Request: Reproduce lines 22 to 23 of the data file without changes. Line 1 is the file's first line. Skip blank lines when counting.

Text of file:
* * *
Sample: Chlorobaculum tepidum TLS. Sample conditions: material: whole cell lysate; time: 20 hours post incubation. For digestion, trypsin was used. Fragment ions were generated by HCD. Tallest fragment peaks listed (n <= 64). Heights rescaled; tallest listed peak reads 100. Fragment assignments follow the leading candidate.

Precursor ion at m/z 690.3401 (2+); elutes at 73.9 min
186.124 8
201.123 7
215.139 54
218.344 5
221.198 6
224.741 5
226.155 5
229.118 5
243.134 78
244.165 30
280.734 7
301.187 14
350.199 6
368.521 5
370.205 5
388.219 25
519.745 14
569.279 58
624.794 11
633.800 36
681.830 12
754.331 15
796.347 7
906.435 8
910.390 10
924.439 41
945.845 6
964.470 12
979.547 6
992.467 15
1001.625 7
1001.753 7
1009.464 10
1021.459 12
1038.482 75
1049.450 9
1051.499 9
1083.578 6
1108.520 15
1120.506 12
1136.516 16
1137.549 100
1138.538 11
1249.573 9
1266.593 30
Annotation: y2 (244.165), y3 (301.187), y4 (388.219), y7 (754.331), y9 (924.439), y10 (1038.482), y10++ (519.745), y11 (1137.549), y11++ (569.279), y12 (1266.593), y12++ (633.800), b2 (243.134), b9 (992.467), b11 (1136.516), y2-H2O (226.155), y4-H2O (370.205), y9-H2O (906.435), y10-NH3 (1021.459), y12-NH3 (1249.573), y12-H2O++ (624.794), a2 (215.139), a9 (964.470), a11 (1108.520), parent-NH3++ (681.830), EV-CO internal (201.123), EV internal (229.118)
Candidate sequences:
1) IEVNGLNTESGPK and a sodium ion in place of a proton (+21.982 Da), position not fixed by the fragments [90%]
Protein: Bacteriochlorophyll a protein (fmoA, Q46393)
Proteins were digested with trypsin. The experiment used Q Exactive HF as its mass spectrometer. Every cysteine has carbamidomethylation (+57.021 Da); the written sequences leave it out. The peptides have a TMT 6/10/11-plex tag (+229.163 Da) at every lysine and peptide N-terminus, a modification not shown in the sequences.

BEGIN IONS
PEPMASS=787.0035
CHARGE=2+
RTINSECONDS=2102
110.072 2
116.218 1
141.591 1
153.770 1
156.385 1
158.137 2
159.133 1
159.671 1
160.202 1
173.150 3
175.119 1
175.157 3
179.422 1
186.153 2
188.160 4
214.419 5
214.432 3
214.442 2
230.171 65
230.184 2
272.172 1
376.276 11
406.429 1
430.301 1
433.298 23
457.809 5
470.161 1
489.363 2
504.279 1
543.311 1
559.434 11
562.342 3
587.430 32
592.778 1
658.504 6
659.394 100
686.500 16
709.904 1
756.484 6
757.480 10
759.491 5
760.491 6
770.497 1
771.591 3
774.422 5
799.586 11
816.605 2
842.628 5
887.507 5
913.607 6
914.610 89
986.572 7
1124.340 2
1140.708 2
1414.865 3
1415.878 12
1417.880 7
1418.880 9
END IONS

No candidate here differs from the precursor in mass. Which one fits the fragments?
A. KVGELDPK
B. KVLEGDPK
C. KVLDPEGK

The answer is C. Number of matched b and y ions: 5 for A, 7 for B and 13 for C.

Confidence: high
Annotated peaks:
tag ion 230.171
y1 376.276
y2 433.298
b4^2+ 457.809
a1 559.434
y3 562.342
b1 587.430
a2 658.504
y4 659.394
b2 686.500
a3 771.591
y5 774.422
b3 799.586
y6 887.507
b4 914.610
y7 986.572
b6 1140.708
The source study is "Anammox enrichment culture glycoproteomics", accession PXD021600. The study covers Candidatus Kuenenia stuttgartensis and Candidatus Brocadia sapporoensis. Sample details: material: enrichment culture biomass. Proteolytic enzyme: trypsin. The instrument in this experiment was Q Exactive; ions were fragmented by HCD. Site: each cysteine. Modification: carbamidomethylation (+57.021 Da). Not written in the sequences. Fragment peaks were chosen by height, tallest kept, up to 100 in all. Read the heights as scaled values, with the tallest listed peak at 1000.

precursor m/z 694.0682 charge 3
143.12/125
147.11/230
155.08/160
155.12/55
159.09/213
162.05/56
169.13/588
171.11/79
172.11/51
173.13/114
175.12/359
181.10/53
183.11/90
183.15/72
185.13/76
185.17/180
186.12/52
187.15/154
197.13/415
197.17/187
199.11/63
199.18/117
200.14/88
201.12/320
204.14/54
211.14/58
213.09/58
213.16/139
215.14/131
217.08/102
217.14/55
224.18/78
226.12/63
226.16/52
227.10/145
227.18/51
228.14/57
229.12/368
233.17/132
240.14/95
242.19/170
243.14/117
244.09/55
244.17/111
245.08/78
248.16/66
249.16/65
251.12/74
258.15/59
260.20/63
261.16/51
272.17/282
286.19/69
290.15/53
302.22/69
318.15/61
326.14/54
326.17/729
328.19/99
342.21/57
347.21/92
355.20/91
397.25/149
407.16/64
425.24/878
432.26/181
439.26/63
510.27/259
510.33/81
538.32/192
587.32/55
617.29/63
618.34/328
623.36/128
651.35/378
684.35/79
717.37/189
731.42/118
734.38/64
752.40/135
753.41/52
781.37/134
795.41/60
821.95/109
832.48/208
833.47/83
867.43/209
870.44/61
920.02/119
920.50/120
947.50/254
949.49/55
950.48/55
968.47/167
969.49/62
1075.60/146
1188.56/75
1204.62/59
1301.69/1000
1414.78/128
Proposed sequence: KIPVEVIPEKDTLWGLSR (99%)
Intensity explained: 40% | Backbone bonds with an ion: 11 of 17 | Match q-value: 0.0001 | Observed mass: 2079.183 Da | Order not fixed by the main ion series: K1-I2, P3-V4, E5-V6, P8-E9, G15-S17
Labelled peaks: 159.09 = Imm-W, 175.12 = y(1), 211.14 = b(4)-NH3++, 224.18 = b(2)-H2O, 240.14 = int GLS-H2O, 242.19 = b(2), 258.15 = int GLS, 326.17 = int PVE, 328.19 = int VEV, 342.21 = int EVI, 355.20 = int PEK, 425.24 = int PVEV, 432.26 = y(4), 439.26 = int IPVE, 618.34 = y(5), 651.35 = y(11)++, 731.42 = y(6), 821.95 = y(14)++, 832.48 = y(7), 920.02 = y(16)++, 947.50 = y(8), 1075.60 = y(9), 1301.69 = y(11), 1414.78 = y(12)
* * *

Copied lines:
633.800 36
681.830 12